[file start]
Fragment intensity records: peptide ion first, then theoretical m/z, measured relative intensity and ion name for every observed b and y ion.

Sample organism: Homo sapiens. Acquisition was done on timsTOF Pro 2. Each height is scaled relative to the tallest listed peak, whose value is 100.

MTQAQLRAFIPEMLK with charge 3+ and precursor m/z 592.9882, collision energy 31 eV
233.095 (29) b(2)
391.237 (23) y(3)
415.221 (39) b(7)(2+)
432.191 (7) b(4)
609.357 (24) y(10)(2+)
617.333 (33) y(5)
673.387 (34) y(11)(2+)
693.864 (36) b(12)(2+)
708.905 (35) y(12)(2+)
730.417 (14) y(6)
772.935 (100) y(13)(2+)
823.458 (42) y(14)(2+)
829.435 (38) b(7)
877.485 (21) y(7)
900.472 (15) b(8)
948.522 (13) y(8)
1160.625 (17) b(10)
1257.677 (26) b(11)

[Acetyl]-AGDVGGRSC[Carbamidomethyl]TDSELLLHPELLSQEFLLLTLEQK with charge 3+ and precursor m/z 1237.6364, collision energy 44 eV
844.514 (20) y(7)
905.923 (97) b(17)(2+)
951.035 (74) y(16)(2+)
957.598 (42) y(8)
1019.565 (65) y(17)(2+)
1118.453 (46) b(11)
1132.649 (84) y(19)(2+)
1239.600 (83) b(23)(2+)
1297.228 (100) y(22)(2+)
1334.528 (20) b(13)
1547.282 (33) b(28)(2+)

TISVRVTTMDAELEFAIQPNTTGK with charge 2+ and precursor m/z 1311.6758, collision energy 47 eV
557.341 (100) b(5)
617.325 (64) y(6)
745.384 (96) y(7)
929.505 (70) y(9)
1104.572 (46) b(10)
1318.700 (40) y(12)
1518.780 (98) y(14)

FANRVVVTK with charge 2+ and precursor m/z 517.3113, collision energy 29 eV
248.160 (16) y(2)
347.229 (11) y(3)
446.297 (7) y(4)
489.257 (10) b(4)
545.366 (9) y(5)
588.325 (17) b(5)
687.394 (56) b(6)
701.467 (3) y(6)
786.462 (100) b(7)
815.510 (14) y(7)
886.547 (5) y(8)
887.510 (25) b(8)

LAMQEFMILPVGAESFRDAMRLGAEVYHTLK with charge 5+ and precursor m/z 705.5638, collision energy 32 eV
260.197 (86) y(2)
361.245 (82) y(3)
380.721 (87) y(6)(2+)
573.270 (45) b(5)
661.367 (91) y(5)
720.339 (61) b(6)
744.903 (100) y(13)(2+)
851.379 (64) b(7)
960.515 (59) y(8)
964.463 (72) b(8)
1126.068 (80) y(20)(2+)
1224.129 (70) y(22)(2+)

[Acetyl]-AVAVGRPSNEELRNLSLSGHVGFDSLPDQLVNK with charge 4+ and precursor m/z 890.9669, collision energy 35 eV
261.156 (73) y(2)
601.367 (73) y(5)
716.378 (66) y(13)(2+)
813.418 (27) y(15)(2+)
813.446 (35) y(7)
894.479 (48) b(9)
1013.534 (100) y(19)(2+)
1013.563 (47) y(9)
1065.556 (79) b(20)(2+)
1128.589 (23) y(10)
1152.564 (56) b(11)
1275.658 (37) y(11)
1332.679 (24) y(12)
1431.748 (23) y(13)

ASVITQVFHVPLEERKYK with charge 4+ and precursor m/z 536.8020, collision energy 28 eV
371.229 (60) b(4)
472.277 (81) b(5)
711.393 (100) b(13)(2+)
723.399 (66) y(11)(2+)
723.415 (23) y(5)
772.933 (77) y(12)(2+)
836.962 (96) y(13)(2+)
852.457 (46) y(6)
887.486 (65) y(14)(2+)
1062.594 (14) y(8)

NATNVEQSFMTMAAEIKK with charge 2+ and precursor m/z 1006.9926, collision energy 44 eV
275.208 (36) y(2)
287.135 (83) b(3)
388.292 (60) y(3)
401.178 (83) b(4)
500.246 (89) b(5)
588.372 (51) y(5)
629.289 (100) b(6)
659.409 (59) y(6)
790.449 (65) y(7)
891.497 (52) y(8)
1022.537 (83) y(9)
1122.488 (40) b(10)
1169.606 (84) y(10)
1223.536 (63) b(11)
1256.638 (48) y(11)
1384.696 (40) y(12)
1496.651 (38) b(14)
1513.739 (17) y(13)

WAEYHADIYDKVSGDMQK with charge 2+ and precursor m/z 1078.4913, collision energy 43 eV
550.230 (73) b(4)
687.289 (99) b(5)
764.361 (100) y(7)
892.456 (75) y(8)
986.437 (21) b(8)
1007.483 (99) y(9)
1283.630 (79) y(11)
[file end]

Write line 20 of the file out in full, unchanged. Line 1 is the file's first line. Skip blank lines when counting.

1160.625 (17) b(10)